Researchers have detected a disease threatening cycling infrastructure investment. Although city administrators continue to invest in living streets, until cyclists becomes self-aware, the automobile will continue to dominate cities.
Imagine living high above Manhattan but unable to open your windows because of soot-laden smoke from surrounding buildings. Toxic emissions from burning dirty heating oil continues despite a 2011 law requiring conversion to a cleaner fuel.
The common perception of New York City is as of a well-integrated city, full of multi-ethnic neighborhoods. But a recent article peeks behind the curtain of the city’s surprising boundaries of racial segregation.
A recent article in Salon cites the High Line as perhaps the most conspicuous example of how municipal governments are subsidizing wealthy corporate or private interests while many citizens continue to suffer low wages and benefits.
Delivering the first example of a critical component of Mayor Bill de Blasio’s “Vision Zero” program, New York will lower the speed limit from 30 to 25 along Atlantic Blvd, which cuts through Brooklyn and Queens.
The gridlock in American cities today doesn't compare to the crush on streets in Boston and New York City in the mid- to late-1800s. In The Race Underground, Doug Most chronicles the occasionally synchronous development of the nation’s first subways.
A website called I Quant NY has produced a string of posts examining recent ridership data released by Citi Bike. The visualizations and maps produced by the site make a good case for the value of open data.
Amanda Burden amassed quite a track record during her tenure as planning commissioner for New York City, like rezoning 40 percent of the city. In a recent Ted talk, however, Burden concentrated on the details that make for successful public spaces.
The inequities of New York City’s park system have been on the policy radar since state legislation was introduced last year that would require large, wealthy park conservancies to contribute to smaller, cash-strapped parks around the city.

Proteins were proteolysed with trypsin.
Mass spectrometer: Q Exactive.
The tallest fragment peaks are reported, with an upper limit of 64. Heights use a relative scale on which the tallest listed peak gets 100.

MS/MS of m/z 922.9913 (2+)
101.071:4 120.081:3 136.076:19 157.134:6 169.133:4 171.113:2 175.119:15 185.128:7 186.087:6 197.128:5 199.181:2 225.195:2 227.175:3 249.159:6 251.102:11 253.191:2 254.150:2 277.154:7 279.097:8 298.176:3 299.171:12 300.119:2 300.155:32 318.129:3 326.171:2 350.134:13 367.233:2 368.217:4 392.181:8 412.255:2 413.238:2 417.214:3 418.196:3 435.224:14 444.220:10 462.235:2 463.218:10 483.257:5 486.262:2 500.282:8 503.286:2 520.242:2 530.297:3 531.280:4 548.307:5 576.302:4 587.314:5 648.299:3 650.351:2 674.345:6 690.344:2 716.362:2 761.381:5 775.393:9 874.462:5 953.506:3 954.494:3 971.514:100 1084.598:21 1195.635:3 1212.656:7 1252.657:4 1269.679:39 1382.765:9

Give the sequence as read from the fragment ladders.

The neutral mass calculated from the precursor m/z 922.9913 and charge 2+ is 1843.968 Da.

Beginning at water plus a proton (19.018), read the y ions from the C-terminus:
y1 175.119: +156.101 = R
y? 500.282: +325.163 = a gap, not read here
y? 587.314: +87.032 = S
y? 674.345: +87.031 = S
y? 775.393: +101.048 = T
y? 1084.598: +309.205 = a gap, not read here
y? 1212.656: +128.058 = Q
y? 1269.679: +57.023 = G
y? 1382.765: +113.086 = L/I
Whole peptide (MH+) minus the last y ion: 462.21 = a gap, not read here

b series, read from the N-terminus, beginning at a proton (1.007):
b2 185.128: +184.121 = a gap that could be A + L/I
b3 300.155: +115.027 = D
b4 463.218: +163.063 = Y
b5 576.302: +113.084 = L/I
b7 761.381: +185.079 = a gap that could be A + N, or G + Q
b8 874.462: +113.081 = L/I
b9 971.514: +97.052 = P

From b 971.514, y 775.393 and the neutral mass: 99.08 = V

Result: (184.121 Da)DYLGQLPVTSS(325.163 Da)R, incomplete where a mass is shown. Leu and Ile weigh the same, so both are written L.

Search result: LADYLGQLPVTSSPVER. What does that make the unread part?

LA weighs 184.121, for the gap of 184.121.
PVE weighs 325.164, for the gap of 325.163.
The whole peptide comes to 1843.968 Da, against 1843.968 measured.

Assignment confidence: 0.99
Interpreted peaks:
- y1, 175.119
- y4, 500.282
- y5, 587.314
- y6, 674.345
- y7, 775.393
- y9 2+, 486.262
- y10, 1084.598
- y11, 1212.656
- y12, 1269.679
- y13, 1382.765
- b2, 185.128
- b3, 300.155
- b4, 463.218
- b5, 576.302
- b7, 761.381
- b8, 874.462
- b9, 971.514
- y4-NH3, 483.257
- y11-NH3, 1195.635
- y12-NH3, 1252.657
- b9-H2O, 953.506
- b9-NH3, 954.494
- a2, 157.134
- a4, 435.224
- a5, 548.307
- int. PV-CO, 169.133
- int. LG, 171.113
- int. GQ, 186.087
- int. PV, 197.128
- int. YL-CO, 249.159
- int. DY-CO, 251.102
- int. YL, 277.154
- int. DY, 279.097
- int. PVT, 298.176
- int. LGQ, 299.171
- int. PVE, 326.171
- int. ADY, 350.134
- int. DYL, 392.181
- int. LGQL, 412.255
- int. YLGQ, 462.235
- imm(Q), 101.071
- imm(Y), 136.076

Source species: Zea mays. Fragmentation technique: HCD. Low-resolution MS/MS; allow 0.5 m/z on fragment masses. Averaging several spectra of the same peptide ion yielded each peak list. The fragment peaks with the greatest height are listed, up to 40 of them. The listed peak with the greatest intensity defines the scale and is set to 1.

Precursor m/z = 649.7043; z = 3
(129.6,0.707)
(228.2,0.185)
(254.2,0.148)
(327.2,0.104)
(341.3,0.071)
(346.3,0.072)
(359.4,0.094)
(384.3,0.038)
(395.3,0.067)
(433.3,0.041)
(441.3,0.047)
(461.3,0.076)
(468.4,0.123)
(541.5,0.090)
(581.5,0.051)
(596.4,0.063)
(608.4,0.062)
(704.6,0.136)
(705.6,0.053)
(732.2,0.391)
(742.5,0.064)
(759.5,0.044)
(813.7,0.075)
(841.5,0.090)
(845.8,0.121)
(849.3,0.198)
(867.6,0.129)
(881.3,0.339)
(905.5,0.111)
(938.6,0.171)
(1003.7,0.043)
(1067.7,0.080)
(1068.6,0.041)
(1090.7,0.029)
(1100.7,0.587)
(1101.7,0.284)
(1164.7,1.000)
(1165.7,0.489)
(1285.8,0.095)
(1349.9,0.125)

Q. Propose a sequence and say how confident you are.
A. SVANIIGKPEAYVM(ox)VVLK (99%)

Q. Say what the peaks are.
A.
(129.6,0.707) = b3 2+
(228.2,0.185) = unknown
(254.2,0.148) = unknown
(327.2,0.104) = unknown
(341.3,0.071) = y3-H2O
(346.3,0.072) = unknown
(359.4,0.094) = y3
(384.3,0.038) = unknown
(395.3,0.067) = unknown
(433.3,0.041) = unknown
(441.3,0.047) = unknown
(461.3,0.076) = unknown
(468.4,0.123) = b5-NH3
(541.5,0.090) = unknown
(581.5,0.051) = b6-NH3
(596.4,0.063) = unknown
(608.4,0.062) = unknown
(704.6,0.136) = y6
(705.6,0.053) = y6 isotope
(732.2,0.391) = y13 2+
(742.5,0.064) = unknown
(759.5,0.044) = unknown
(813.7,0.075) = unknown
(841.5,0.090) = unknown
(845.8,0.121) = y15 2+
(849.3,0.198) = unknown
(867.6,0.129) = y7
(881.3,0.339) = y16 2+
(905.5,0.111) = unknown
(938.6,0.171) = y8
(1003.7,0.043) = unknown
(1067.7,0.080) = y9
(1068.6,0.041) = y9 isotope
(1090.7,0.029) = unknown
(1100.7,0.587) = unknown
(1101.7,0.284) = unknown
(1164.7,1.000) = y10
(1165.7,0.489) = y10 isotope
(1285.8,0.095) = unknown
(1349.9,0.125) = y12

A new study examines the widely reported effect of the “New York Minute,” claiming that the new multi-modal nature of New York City’s streets has harkened the obsolescence of previously stated definitions of the non-standard measure of time.
Angie Schmitt shares news of an effort by WalkScore to rank cities based on the ability of residents to access grocery stores on foot. WalkScore invites planners all over country to use their data to improve walkable access to food in cities.
Nancy Scola responds to a recent Wall Street Journal article detailing the ongoing financial troubles of Citi Bike—New York City’s bikeshare program, which is reportedly scrambling for money and operating deeply in the red.
For all those cities that double population during the work day, here's a revenue thought to consider. But why restrict it to in-bound commuters? What about residents who commute-out of the city? Is the commuter tax a legitimate revenue source?
Few details are available about just how troubled the financial situation is at the country’s most recognizable bikeshare program, but it’s possible that Citi Bike will need a cash infusion or a new model to stay in business.
He might be an outsider to some New Yorkers, but Mitchell Silver is one of the most recognizable and respected planners in the country. For his new job as New York’s parks commissioner, Silver will oversee 29,000 acres of parkland and 1,900 parks.
The Port Authority is reviewing development proposals for a $2.4 billion project to renovate New York City’s notoriously derelict La Guardia Airport. Renderings from one proposal have also hit the wire.